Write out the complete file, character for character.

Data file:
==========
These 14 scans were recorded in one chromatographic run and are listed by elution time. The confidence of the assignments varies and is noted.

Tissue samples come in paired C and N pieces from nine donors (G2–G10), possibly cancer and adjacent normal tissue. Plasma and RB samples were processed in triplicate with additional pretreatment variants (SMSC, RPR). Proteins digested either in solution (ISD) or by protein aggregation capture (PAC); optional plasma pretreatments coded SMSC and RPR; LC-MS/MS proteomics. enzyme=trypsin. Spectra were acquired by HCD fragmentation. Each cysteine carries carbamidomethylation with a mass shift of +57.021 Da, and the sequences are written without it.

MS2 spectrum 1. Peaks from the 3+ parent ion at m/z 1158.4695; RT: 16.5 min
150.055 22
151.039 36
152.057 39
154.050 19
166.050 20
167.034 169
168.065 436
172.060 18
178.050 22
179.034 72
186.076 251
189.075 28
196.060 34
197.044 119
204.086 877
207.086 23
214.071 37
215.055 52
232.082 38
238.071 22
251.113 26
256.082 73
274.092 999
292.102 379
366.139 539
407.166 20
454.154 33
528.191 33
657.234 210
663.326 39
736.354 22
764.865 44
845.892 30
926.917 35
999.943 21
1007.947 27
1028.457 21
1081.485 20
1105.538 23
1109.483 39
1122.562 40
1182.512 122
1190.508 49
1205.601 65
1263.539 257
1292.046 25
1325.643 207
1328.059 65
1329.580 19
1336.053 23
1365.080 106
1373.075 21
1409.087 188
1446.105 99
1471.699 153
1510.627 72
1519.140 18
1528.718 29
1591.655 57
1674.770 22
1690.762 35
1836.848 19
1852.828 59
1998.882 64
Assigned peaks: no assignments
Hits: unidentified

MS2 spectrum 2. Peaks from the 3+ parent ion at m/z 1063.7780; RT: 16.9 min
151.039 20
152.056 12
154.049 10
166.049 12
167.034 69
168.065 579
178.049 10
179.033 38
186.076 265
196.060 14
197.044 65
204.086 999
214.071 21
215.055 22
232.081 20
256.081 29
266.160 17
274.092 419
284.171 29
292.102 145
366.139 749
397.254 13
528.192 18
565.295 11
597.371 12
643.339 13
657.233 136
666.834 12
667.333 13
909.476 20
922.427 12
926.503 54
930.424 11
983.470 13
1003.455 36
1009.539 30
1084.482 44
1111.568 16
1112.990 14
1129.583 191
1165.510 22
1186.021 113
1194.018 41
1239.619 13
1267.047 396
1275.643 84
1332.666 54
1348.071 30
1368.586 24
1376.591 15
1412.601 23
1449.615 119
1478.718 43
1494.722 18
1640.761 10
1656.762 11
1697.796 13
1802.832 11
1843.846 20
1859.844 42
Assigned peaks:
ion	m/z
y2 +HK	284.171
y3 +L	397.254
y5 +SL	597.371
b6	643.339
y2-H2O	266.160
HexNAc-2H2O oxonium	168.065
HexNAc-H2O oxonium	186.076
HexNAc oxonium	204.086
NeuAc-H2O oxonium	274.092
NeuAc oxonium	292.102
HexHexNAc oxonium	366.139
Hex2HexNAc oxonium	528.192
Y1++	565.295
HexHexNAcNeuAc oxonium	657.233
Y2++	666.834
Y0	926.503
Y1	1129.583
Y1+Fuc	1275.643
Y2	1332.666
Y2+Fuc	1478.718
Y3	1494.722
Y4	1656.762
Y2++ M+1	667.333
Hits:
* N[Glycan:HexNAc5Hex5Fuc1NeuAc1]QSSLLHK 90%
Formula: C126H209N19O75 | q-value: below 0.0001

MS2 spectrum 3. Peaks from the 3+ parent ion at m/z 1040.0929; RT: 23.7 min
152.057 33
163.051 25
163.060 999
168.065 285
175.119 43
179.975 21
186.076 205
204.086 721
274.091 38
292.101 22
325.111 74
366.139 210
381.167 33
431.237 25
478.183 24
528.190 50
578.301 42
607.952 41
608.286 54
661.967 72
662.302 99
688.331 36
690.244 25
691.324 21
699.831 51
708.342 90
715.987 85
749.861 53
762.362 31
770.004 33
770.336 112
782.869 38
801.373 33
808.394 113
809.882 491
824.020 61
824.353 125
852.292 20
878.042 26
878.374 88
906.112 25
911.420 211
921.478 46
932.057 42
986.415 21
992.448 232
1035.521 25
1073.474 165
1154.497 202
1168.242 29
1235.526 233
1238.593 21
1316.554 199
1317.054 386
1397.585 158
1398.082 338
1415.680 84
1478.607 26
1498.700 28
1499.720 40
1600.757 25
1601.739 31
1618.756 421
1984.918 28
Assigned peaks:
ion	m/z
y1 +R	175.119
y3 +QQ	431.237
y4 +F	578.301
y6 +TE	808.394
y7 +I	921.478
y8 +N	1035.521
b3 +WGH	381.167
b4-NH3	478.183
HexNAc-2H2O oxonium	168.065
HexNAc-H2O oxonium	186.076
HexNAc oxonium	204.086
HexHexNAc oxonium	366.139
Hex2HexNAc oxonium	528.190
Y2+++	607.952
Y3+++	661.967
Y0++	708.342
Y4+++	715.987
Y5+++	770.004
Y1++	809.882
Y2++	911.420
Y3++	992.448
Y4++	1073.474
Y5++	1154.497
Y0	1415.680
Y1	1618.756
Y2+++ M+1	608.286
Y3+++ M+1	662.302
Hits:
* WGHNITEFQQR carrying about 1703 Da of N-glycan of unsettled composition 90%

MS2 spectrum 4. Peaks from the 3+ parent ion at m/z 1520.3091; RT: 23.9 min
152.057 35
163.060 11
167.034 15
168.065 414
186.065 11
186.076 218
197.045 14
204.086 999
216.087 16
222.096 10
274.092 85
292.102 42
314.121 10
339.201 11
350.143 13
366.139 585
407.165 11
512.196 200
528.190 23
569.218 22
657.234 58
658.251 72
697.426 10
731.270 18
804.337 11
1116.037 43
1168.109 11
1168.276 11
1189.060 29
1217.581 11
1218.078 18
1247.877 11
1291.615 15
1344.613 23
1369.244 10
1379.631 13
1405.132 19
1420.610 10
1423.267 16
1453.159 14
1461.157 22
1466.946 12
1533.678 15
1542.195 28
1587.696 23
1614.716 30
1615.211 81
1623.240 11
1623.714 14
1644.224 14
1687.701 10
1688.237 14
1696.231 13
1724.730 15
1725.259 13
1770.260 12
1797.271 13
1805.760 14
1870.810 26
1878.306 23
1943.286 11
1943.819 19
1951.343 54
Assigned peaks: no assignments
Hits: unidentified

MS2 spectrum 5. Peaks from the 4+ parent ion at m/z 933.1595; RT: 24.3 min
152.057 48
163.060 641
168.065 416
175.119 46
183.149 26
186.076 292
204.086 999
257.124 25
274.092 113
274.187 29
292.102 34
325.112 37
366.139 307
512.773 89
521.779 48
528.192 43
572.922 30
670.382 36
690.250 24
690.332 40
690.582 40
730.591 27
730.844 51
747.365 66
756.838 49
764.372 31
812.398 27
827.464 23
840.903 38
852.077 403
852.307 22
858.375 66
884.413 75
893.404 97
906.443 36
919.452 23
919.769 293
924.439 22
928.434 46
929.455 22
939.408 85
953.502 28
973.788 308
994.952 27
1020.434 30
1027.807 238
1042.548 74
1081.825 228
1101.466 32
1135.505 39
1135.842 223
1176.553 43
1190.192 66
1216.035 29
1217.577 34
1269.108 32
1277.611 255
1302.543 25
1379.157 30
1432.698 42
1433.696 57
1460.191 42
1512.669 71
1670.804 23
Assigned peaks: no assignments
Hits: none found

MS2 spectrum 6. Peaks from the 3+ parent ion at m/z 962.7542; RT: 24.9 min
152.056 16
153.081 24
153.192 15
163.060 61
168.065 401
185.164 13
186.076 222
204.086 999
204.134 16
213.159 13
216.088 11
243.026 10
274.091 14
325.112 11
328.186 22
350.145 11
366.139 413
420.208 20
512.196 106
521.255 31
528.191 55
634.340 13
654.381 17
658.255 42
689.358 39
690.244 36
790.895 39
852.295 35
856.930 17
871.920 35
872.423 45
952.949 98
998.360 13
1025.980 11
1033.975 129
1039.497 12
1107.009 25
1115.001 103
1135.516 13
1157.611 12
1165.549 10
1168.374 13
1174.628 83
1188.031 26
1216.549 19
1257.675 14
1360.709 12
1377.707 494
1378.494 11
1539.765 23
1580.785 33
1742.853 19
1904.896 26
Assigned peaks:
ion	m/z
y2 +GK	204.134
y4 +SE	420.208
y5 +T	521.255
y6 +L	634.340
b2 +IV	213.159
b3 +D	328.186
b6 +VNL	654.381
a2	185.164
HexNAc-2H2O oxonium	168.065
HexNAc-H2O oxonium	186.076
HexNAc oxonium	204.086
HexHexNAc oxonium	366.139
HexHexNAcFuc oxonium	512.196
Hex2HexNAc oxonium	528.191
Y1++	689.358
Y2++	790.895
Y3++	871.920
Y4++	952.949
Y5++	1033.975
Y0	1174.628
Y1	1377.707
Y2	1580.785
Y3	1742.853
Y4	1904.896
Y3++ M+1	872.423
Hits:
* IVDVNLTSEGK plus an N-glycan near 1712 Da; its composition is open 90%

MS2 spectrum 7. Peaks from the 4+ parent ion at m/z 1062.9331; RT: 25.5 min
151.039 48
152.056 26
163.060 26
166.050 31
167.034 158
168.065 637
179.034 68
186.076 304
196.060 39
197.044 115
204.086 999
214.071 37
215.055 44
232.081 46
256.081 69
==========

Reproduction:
These 14 scans were recorded in one chromatographic run and are listed by elution time. The confidence of the assignments varies and is noted.

Tissue samples come in paired C and N pieces from nine donors (G2–G10), possibly cancer and adjacent normal tissue. Plasma and RB samples were processed in triplicate with additional pretreatment variants (SMSC, RPR). Proteins digested either in solution (ISD) or by protein aggregation capture (PAC); optional plasma pretreatments coded SMSC and RPR; LC-MS/MS proteomics. enzyme=trypsin. Spectra were acquired by HCD fragmentation. Each cysteine carries carbamidomethylation with a mass shift of +57.021 Da, and the sequences are written without it.

MS2 spectrum 1. Peaks from the 3+ parent ion at m/z 1158.4695; RT: 16.5 min
150.055 22
151.039 36
152.057 39
154.050 19
166.050 20
167.034 169
168.065 436
172.060 18
178.050 22
179.034 72
186.076 251
189.075 28
196.060 34
197.044 119
204.086 877
207.086 23
214.071 37
215.055 52
232.082 38
238.071 22
251.113 26
256.082 73
274.092 999
292.102 379
366.139 539
407.166 20
454.154 33
528.191 33
657.234 210
663.326 39
736.354 22
764.865 44
845.892 30
926.917 35
999.943 21
1007.947 27
1028.457 21
1081.485 20
1105.538 23
1109.483 39
1122.562 40
1182.512 122
1190.508 49
1205.601 65
1263.539 257
1292.046 25
1325.643 207
1328.059 65
1329.580 19
1336.053 23
1365.080 106
1373.075 21
1409.087 188
1446.105 99
1471.699 153
1510.627 72
1519.140 18
1528.718 29
1591.655 57
1674.770 22
1690.762 35
1836.848 19
1852.828 59
1998.882 64
Assigned peaks: no assignments
Hits: unidentified

MS2 spectrum 2. Peaks from the 3+ parent ion at m/z 1063.7780; RT: 16.9 min
151.039 20
152.056 12
154.049 10
166.049 12
167.034 69
168.065 579
178.049 10
179.033 38
186.076 265
196.060 14
197.044 65
204.086 999
214.071 21
215.055 22
232.081 20
256.081 29
266.160 17
274.092 419
284.171 29
292.102 145
366.139 749
397.254 13
528.192 18
565.295 11
597.371 12
643.339 13
657.233 136
666.834 12
667.333 13
909.476 20
922.427 12
926.503 54
930.424 11
983.470 13
1003.455 36
1009.539 30
1084.482 44
1111.568 16
1112.990 14
1129.583 191
1165.510 22
1186.021 113
1194.018 41
1239.619 13
1267.047 396
1275.643 84
1332.666 54
1348.071 30
1368.586 24
1376.591 15
1412.601 23
1449.615 119
1478.718 43
1494.722 18
1640.761 10
1656.762 11
1697.796 13
1802.832 11
1843.846 20
1859.844 42
Assigned peaks:
ion	m/z
y2 +HK	284.171
y3 +L	397.254
y5 +SL	597.371
b6	643.339
y2-H2O	266.160
HexNAc-2H2O oxonium	168.065
HexNAc-H2O oxonium	186.076
HexNAc oxonium	204.086
NeuAc-H2O oxonium	274.092
NeuAc oxonium	292.102
HexHexNAc oxonium	366.139
Hex2HexNAc oxonium	528.192
Y1++	565.295
HexHexNAcNeuAc oxonium	657.233
Y2++	666.834
Y0	926.503
Y1	1129.583
Y1+Fuc	1275.643
Y2	1332.666
Y2+Fuc	1478.718
Y3	1494.722
Y4	1656.762
Y2++ M+1	667.333
Hits:
* N[Glycan:HexNAc5Hex5Fuc1NeuAc1]QSSLLHK 90%
Formula: C126H209N19O75 | q-value: below 0.0001

MS2 spectrum 3. Peaks from the 3+ parent ion at m/z 1040.0929; RT: 23.7 min
152.057 33
163.051 25
163.060 999
168.065 285
175.119 43
179.975 21
186.076 205
204.086 721
274.091 38
292.101 22
325.111 74
366.139 210
381.167 33
431.237 25
478.183 24
528.190 50
578.301 42
607.952 41
608.286 54
661.967 72
662.302 99
688.331 36
690.244 25
691.324 21
699.831 51
708.342 90
715.987 85
749.861 53
762.362 31
770.004 33
770.336 112
782.869 38
801.373 33
808.394 113
809.882 491
824.020 61
824.353 125
852.292 20
878.042 26
878.374 88
906.112 25
911.420 211
921.478 46
932.057 42
986.415 21
992.448 232
1035.521 25
1073.474 165
1154.497 202
1168.242 29
1235.526 233
1238.593 21
1316.554 199
1317.054 386
1397.585 158
1398.082 338
1415.680 84
1478.607 26
1498.700 28
1499.720 40
1600.757 25
1601.739 31
1618.756 421
1984.918 28
Assigned peaks:
ion	m/z
y1 +R	175.119
y3 +QQ	431.237
y4 +F	578.301
y6 +TE	808.394
y7 +I	921.478
y8 +N	1035.521
b3 +WGH	381.167
b4-NH3	478.183
HexNAc-2H2O oxonium	168.065
HexNAc-H2O oxonium	186.076
HexNAc oxonium	204.086
HexHexNAc oxonium	366.139
Hex2HexNAc oxonium	528.190
Y2+++	607.952
Y3+++	661.967
Y0++	708.342
Y4+++	715.987
Y5+++	770.004
Y1++	809.882
Y2++	911.420
Y3++	992.448
Y4++	1073.474
Y5++	1154.497
Y0	1415.680
Y1	1618.756
Y2+++ M+1	608.286
Y3+++ M+1	662.302
Hits:
* WGHNITEFQQR carrying about 1703 Da of N-glycan of unsettled composition 90%

MS2 spectrum 4. Peaks from the 3+ parent ion at m/z 1520.3091; RT: 23.9 min
152.057 35
163.060 11
167.034 15
168.065 414
186.065 11
186.076 218
197.045 14
204.086 999
216.087 16
222.096 10
274.092 85
292.102 42
314.121 10
339.201 11
350.143 13
366.139 585
407.165 11
512.196 200
528.190 23
569.218 22
657.234 58
658.251 72
697.426 10
731.270 18
804.337 11
1116.037 43
1168.109 11
1168.276 11
1189.060 29
1217.581 11
1218.078 18
1247.877 11
1291.615 15
1344.613 23
1369.244 10
1379.631 13
1405.132 19
1420.610 10
1423.267 16
1453.159 14
1461.157 22
1466.946 12
1533.678 15
1542.195 28
1587.696 23
1614.716 30
1615.211 81
1623.240 11
1623.714 14
1644.224 14
1687.701 10
1688.237 14
1696.231 13
1724.730 15
1725.259 13
1770.260 12
1797.271 13
1805.760 14
1870.810 26
1878.306 23
1943.286 11
1943.819 19
1951.343 54
Assigned peaks: no assignments
Hits: unidentified

MS2 spectrum 5. Peaks from the 4+ parent ion at m/z 933.1595; RT: 24.3 min
152.057 48
163.060 641
168.065 416
175.119 46
183.149 26
186.076 292
204.086 999
257.124 25
274.092 113
274.187 29
292.102 34
325.112 37
366.139 307
512.773 89
521.779 48
528.192 43
572.922 30
670.382 36
690.250 24
690.332 40
690.582 40
730.591 27
730.844 51
747.365 66
756.838 49
764.372 31
812.398 27
827.464 23
840.903 38
852.077 403
852.307 22
858.375 66
884.413 75
893.404 97
906.443 36
919.452 23
919.769 293
924.439 22
928.434 46
929.455 22
939.408 85
953.502 28
973.788 308
994.952 27
1020.434 30
1027.807 238
1042.548 74
1081.825 228
1101.466 32
1135.505 39
1135.842 223
1176.553 43
1190.192 66
1216.035 29
1217.577 34
1269.108 32
1277.611 255
1302.543 25
1379.157 30
1432.698 42
1433.696 57
1460.191 42
1512.669 71
1670.804 23
Assigned peaks: no assignments
Hits: none found

MS2 spectrum 6. Peaks from the 3+ parent ion at m/z 962.7542; RT: 24.9 min
152.056 16
153.081 24
153.192 15
163.060 61
168.065 401
185.164 13
186.076 222
204.086 999
204.134 16
213.159 13
216.088 11
243.026 10
274.091 14
325.112 11
328.186 22
350.145 11
366.139 413
420.208 20
512.196 106
521.255 31
528.191 55
634.340 13
654.381 17
658.255 42
689.358 39
690.244 36
790.895 39
852.295 35
856.930 17
871.920 35
872.423 45
952.949 98
998.360 13
1025.980 11
1033.975 129
1039.497 12
1107.009 25
1115.001 103
1135.516 13
1157.611 12
1165.549 10
1168.374 13
1174.628 83
1188.031 26
1216.549 19
1257.675 14
1360.709 12
1377.707 494
1378.494 11
1539.765 23
1580.785 33
1742.853 19
1904.896 26
Assigned peaks:
ion	m/z
y2 +GK	204.134
y4 +SE	420.208
y5 +T	521.255
y6 +L	634.340
b2 +IV	213.159
b3 +D	328.186
b6 +VNL	654.381
a2	185.164
HexNAc-2H2O oxonium	168.065
HexNAc-H2O oxonium	186.076
HexNAc oxonium	204.086
HexHexNAc oxonium	366.139
HexHexNAcFuc oxonium	512.196
Hex2HexNAc oxonium	528.191
Y1++	689.358
Y2++	790.895
Y3++	871.920
Y4++	952.949
Y5++	1033.975
Y0	1174.628
Y1	1377.707
Y2	1580.785
Y3	1742.853
Y4	1904.896
Y3++ M+1	872.423
Hits:
* IVDVNLTSEGK plus an N-glycan near 1712 Da; its composition is open 90%

MS2 spectrum 7. Peaks from the 4+ parent ion at m/z 1062.9331; RT: 25.5 min
151.039 48
152.056 26
163.060 26
166.050 31
167.034 158
168.065 637
179.034 68
186.076 304
196.060 39
197.044 115
204.086 999
214.071 37
215.055 44
232.081 46
256.081 69